Moses was raised in the learning and wisdom of the Egyptians (Acts 7:22). Traditionally the Pentateuch (the first five books, or rolls, of the Bible) are attributed to him. Whether he was the principal author of the books from Genesis to Deuteronomy, or was simply their main inspiration, his influence was significant in their writing and/or canonization. If the Bible is simply the word of man, would we not see the errors of the day (erroneous Egyptian ideas) creeping into the text of the Torah? As it turns out, we do not -- not a whit!
Ancient Egyptian medical practice was a mixture of folk wisdom, superstitious incantations, and bizarre surgical procedures. Let's take a look a few:
*If you are going gray, simply wash in the blood of a black cat which has been boiled in oil. (I must confess, I have never tried this.)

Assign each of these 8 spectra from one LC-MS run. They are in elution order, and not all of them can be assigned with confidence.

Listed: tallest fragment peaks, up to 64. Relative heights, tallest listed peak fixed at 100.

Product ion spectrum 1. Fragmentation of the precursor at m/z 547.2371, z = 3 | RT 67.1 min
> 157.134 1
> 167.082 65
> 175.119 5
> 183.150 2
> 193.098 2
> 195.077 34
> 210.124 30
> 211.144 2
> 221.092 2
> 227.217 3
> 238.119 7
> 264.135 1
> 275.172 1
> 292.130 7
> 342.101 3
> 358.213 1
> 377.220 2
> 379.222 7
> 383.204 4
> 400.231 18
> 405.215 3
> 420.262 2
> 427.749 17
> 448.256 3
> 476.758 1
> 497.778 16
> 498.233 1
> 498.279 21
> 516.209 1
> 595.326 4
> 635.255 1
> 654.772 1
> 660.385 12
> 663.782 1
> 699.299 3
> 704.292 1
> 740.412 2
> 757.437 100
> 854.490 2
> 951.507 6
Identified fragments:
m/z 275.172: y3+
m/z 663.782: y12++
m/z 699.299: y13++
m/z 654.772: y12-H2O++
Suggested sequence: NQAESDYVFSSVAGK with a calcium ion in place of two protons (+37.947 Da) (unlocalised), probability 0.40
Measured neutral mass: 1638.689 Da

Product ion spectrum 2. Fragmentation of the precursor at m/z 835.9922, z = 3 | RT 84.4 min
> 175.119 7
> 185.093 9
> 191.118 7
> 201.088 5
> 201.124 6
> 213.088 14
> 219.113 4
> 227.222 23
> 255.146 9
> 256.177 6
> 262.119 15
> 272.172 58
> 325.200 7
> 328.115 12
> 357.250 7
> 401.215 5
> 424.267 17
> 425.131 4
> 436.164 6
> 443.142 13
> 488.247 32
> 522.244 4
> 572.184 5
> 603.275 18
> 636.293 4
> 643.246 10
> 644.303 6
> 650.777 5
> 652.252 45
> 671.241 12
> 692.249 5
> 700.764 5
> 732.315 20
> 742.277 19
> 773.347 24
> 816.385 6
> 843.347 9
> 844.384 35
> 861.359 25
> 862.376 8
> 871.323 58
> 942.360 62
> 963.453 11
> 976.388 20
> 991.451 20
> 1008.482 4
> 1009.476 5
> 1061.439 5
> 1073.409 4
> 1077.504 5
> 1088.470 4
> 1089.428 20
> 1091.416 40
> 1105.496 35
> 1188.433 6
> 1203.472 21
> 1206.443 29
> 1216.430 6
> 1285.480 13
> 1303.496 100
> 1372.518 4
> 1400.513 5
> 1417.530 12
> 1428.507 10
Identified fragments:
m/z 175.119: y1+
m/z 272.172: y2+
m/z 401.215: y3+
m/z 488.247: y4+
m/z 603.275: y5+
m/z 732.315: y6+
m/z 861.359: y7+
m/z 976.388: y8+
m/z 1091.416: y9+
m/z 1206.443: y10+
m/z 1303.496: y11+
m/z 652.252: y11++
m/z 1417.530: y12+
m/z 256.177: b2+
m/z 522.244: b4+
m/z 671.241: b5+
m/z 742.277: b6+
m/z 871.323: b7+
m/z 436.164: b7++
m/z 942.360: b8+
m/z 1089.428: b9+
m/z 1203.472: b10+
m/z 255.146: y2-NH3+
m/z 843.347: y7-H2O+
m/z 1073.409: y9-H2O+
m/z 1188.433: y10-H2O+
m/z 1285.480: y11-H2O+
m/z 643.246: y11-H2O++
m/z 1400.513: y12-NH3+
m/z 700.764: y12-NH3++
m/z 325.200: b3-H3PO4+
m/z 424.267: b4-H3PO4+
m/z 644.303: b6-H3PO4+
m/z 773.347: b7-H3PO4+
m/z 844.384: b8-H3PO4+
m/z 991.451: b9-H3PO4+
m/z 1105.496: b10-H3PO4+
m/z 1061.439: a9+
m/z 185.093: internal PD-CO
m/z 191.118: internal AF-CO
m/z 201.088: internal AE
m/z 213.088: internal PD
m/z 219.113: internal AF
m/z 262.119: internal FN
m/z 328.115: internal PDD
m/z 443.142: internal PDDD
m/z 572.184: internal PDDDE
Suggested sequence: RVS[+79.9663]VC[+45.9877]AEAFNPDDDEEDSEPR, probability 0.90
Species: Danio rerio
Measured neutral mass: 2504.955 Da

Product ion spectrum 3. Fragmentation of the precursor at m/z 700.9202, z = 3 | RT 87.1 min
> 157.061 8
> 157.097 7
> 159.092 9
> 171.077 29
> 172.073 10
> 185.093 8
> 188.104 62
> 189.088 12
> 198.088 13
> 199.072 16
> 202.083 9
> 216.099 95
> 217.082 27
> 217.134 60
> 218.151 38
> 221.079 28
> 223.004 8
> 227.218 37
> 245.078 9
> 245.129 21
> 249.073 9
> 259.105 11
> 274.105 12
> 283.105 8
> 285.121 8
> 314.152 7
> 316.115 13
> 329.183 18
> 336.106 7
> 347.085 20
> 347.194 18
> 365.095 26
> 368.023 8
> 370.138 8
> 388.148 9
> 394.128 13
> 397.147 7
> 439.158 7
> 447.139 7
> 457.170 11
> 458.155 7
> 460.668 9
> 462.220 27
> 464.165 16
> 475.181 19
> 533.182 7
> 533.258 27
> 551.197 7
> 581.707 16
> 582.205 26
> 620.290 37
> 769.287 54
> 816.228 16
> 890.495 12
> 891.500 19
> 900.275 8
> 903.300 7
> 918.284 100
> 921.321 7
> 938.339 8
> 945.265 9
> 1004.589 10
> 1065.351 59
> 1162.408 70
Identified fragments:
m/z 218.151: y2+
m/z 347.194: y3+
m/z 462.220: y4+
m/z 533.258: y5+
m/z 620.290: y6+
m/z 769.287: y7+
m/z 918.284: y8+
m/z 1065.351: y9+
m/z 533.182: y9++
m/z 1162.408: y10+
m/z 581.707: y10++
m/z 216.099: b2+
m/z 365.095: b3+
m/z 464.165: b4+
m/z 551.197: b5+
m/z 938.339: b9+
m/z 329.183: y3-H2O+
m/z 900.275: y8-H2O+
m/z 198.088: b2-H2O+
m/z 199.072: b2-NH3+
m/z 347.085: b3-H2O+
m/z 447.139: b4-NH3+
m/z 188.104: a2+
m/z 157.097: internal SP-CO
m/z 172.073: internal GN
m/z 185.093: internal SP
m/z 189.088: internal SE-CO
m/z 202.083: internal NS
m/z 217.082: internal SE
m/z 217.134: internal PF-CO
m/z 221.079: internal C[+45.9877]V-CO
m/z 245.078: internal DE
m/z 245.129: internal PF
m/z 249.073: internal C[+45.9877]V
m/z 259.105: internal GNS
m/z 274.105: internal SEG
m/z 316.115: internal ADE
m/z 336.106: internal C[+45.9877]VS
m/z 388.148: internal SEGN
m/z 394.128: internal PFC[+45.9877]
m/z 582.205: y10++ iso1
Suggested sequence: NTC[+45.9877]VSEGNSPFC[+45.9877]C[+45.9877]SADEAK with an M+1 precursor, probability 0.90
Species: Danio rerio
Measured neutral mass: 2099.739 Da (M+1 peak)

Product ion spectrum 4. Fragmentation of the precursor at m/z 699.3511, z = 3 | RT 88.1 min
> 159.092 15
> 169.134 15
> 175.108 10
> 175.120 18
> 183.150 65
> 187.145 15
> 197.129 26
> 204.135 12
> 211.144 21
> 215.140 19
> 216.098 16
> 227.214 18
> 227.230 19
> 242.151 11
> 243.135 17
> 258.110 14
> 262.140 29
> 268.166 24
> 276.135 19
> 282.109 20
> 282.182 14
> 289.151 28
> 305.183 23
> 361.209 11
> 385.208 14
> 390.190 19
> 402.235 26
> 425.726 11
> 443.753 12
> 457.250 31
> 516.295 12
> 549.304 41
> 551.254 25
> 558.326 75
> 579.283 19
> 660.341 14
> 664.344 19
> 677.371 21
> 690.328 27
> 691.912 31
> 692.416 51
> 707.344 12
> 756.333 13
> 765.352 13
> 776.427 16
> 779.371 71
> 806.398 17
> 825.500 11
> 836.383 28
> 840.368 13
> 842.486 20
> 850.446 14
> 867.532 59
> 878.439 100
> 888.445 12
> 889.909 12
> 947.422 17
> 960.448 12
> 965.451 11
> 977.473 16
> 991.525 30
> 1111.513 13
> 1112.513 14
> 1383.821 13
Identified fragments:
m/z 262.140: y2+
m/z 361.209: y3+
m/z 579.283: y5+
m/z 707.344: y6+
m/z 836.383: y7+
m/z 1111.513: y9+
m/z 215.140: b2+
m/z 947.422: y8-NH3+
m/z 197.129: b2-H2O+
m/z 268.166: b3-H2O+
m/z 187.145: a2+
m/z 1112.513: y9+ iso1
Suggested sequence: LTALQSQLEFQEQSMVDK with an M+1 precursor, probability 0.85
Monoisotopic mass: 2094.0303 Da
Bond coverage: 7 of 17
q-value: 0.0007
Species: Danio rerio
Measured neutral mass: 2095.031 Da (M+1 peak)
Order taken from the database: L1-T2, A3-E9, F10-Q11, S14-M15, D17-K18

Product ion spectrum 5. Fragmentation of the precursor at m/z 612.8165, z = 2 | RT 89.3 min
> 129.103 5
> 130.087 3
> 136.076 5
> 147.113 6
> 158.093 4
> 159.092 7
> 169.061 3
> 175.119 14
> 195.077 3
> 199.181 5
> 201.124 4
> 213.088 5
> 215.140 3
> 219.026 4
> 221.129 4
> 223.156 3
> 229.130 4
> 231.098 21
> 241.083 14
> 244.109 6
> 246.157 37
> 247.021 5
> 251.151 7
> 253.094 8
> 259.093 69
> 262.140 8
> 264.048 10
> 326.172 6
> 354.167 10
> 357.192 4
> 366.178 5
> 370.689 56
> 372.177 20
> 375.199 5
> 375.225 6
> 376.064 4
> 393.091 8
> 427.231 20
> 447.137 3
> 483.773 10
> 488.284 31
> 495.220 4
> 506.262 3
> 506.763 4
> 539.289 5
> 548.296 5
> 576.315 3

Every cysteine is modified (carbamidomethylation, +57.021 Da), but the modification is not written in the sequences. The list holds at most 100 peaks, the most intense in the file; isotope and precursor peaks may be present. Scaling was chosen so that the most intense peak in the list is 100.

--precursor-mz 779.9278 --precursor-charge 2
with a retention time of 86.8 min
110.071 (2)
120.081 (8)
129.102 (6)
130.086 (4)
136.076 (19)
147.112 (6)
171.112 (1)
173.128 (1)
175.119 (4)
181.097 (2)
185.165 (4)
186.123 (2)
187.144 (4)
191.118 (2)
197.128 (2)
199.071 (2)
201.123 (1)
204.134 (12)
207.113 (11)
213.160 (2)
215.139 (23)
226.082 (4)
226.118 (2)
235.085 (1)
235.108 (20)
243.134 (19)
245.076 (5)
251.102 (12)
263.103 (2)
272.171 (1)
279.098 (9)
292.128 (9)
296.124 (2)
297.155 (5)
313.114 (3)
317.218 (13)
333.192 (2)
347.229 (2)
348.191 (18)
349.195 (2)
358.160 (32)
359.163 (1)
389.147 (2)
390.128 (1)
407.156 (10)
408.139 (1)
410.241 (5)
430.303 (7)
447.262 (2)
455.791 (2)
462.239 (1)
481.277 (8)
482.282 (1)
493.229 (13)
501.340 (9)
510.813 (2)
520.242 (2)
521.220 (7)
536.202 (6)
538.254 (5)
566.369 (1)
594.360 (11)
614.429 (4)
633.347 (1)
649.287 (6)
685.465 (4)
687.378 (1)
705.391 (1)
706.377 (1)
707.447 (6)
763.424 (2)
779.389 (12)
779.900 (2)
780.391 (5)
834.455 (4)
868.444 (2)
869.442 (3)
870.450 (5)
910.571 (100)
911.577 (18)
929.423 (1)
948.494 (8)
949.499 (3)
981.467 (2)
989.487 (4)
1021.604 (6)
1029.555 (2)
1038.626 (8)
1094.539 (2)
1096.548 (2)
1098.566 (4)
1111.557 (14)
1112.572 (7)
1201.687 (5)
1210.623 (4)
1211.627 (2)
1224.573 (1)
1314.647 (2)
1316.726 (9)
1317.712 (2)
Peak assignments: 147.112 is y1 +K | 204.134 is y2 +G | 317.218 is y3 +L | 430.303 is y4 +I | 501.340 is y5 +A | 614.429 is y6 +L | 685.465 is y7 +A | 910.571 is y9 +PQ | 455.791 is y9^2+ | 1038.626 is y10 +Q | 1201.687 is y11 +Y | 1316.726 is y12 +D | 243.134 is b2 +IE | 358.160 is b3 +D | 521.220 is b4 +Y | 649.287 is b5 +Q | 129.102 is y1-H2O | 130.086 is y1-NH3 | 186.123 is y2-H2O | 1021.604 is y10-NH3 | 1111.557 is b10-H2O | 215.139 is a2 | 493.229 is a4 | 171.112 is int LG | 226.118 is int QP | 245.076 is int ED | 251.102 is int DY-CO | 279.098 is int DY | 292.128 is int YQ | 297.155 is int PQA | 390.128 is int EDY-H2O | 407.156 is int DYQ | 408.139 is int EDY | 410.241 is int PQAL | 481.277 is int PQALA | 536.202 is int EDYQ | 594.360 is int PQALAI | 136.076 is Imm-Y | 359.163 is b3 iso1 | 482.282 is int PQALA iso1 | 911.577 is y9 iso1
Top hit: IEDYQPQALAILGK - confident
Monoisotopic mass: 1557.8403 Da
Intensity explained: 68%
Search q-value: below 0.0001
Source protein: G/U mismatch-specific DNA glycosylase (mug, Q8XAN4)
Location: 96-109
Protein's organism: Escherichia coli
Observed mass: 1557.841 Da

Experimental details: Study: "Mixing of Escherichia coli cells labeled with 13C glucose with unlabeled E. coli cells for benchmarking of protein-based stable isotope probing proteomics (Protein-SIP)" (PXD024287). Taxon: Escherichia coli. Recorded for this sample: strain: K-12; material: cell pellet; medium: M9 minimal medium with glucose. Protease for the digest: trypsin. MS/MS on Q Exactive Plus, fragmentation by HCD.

* If you are losing your hair, there is good news: Apply a concoction made from a donkey tooth crushed into a mixture of honey and hippopotamus fat. No problem!
* Wrinkles? Simply open up half a toad and lay it against your skin. (The ultimate frog pack!)
* Lacking in Vitamin K, the clotting agent? Have you tried donkey manure? Just rub it in and the blood loss will be staved off, so the Egyptians taught.
* Have a splinter under your skin? A little worm blood should tease it out!
In case you think I am poking fun at the Egyptians, the fact is that the Hebrews, outside the Bible, taught equal nonsense. Yet inside the Bible, which we believe to be the inspired Word of God, there is no error.
This article is copyrighted and is for private use and study only.